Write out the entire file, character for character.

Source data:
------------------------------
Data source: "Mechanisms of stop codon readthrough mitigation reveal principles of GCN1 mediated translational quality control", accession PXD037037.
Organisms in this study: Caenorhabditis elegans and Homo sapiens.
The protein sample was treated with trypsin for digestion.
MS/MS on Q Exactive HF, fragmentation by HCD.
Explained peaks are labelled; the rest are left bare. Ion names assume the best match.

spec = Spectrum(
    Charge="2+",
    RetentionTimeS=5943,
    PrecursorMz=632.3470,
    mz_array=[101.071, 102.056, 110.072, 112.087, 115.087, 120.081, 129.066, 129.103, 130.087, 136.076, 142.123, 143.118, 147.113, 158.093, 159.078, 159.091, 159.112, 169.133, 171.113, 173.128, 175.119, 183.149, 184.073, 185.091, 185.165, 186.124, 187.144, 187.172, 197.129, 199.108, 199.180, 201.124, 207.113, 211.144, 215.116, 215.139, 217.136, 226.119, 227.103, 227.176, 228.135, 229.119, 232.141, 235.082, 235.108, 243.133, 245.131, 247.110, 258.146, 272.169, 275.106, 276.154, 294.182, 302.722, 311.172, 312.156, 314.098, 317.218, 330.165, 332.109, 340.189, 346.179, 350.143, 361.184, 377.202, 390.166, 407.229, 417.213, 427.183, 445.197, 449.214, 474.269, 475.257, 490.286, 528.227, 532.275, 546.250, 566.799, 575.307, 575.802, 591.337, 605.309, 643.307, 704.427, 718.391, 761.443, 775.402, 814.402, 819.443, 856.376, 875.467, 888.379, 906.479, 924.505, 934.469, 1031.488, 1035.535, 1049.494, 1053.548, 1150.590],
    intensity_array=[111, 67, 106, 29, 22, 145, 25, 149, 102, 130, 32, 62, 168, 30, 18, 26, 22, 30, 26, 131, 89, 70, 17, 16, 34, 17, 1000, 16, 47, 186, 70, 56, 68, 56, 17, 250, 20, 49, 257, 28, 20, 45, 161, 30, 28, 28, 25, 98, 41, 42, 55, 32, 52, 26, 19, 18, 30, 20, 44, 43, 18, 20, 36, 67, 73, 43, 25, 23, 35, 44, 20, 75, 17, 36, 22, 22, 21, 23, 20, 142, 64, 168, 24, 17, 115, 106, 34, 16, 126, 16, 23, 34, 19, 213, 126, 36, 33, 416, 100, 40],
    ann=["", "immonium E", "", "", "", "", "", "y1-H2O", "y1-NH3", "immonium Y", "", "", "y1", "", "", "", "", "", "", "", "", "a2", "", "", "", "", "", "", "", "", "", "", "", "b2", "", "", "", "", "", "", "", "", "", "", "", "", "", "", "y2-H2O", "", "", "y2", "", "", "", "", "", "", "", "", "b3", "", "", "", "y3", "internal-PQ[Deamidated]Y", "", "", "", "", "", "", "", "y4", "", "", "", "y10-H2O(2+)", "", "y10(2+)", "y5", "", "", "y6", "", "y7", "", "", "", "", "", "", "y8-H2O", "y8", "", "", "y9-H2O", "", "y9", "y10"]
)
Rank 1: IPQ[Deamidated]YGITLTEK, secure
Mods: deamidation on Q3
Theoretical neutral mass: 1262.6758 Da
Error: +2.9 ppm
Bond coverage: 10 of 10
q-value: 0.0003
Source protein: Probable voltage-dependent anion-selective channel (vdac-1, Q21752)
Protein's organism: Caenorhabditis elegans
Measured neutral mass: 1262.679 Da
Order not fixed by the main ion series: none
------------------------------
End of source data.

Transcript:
Data source: "Mechanisms of stop codon readthrough mitigation reveal principles of GCN1 mediated translational quality control", accession PXD037037.
Organisms in this study: Caenorhabditis elegans and Homo sapiens.
The protein sample was treated with trypsin for digestion.
MS/MS on Q Exactive HF, fragmentation by HCD.
Explained peaks are labelled; the rest are left bare. Ion names assume the best match.

spec = Spectrum(
    Charge="2+",
    RetentionTimeS=5943,
    PrecursorMz=632.3470,
    mz_array=[101.071, 102.056, 110.072, 112.087, 115.087, 120.081, 129.066, 129.103, 130.087, 136.076, 142.123, 143.118, 147.113, 158.093, 159.078, 159.091, 159.112, 169.133, 171.113, 173.128, 175.119, 183.149, 184.073, 185.091, 185.165, 186.124, 187.144, 187.172, 197.129, 199.108, 199.180, 201.124, 207.113, 211.144, 215.116, 215.139, 217.136, 226.119, 227.103, 227.176, 228.135, 229.119, 232.141, 235.082, 235.108, 243.133, 245.131, 247.110, 258.146, 272.169, 275.106, 276.154, 294.182, 302.722, 311.172, 312.156, 314.098, 317.218, 330.165, 332.109, 340.189, 346.179, 350.143, 361.184, 377.202, 390.166, 407.229, 417.213, 427.183, 445.197, 449.214, 474.269, 475.257, 490.286, 528.227, 532.275, 546.250, 566.799, 575.307, 575.802, 591.337, 605.309, 643.307, 704.427, 718.391, 761.443, 775.402, 814.402, 819.443, 856.376, 875.467, 888.379, 906.479, 924.505, 934.469, 1031.488, 1035.535, 1049.494, 1053.548, 1150.590],
    intensity_array=[111, 67, 106, 29, 22, 145, 25, 149, 102, 130, 32, 62, 168, 30, 18, 26, 22, 30, 26, 131, 89, 70, 17, 16, 34, 17, 1000, 16, 47, 186, 70, 56, 68, 56, 17, 250, 20, 49, 257, 28, 20, 45, 161, 30, 28, 28, 25, 98, 41, 42, 55, 32, 52, 26, 19, 18, 30, 20, 44, 43, 18, 20, 36, 67, 73, 43, 25, 23, 35, 44, 20, 75, 17, 36, 22, 22, 21, 23, 20, 142, 64, 168, 24, 17, 115, 106, 34, 16, 126, 16, 23, 34, 19, 213, 126, 36, 33, 416, 100, 40],
    ann=["", "immonium E", "", "", "", "", "", "y1-H2O", "y1-NH3", "immonium Y", "", "", "y1", "", "", "", "", "", "", "", "", "a2", "", "", "", "", "", "", "", "", "", "", "", "b2", "", "", "", "", "", "", "", "", "", "", "", "", "", "", "y2-H2O", "", "", "y2", "", "", "", "", "", "", "", "", "b3", "", "", "", "y3", "internal-PQ[Deamidated]Y", "", "", "", "", "", "", "", "y4", "", "", "", "y10-H2O(2+)", "", "y10(2+)", "y5", "", "", "y6", "", "y7", "", "", "", "", "", "", "y8-H2O", "y8", "", "", "y9-H2O", "", "y9", "y10"]
)
Rank 1: IPQ[Deamidated]YGITLTEK, secure
Mods: deamidation on Q3
Theoretical neutral mass: 1262.6758 Da
Error: +2.9 ppm
Bond coverage: 10 of 10
q-value: 0.0003
Source protein: Probable voltage-dependent anion-selective channel (vdac-1, Q21752)
Protein's organism: Caenorhabditis elegans
Measured neutral mass: 1262.679 Da
Order not fixed by the main ion series: none